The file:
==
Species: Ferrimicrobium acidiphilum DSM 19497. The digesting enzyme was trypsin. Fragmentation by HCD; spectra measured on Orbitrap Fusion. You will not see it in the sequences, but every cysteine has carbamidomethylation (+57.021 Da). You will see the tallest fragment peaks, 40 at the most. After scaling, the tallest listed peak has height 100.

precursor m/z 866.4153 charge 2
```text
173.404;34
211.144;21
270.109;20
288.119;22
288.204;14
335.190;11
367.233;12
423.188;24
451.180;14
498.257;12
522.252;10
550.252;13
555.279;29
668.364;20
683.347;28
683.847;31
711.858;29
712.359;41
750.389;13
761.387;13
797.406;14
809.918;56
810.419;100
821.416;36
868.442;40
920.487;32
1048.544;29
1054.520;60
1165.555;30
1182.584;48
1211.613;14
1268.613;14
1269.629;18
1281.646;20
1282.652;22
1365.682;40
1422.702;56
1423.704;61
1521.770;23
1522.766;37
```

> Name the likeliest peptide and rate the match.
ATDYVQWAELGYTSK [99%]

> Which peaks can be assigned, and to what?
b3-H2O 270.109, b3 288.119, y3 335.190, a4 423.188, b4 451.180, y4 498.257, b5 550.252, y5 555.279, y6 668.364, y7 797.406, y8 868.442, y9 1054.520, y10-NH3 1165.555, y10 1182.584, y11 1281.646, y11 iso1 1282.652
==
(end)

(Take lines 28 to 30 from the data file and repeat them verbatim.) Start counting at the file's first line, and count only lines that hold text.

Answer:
868.442;40
920.487;32
1048.544;29